Quotes About Mental Illness from Carrie Fisher

RIP, Princess Leia.
by Mara Agner   |  Dec 28, 2016
Image: Julie Winegard | giphy.com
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Just when we thought 2016 couldn't get any worse, it drags along Carrie Fisher (more popularly known as Star Wars' Princess Leia and also the mother of Scream Queens' Chanel # 3) with it on its way out.

Carrie was loved for so many things. Just like the heroine that she is in the movie franchise, Carrie was an inpiration to many, especially to those dealing with mental illness as she spoke about her struggles with it openly. Below are some of Carrie's memorable and powerful quotes about living with mental illness, which she shared in an interview with Diane Sawyer on ABC's Primetime Thursday and her very own memoir, Wishful Drinking

On the state of her mental illness

"I have a chemical imbalance that, in its most extreme state, will lead me to a mental hospital."

On discovering she was manic depressive

"I used to think I was a drug addict, pure and simple—just someone who could not stop taking drugs willfully. And I was that. But it turns out that I am severely manic depressive."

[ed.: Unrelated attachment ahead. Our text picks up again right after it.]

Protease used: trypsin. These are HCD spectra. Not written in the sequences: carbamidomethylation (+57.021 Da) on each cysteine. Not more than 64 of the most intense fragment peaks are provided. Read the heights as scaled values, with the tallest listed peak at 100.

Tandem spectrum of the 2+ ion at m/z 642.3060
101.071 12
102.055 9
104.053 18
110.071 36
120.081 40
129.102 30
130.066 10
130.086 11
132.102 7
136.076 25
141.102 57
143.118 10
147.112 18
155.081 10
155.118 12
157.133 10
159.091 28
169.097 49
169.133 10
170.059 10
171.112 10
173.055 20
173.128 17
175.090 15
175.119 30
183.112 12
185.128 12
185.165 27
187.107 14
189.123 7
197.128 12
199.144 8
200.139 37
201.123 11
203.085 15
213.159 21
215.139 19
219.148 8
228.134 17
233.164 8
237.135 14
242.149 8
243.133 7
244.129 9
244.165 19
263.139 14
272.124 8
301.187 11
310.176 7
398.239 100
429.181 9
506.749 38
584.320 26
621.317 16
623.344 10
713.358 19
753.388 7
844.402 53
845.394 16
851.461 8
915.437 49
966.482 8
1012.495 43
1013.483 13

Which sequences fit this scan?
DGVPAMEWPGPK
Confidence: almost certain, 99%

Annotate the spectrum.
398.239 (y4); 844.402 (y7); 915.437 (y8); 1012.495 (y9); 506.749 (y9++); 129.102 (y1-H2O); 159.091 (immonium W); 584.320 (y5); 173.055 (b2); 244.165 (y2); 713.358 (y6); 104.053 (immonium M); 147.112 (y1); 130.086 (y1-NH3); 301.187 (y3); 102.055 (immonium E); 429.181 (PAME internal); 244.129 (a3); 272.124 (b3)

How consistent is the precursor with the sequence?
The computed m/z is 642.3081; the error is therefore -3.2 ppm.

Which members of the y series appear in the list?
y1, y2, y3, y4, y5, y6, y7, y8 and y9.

On being manic depressive

"I have two moods. One is Roy, rollicking Roy, the wild ride of a mood. And Pam, sediment Pam, who stands on the shore and sobs … Sometimes the tide is in, sometimes it's out."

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On living with the illness

"The world of manic depression is a world of bad judgment calls. Just every kind of bad judgement because it all seems like a good idea at the time. A great idea."

On the pain it causes

"You can't stop. It's very painful. It's raw. You know, it's rough … your bones burn … when you're not busy talking and trying to drown it out."

On dealing with it

"In my opinion, living with manic depression takes a tremendous amount of balls. Not unlike a tour of Afghanistan (though the bombs and bullets, in this case, come from the inside)."

On the stigma

"One of the things that baffles me (and there are quite a few) is how there can be so much lingering stigma with regards to mental illness, specifically bipolar disorder."


On not being ashamed of it

"At times, being bipolar can be an all-consuming challenge, requiring a lot of stamina and even more courage, so if you're living with this illness and functioning at all, it's something to be proud of, not ashamed of. They should issue medals along with the steady stream of medication."

On surviving

"I outlasted my problems. I am mentally ill. I can say that. I am not ashamed of that. I survived that, I'm still surviving it, but bring it on. Better me than you."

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Mara Agner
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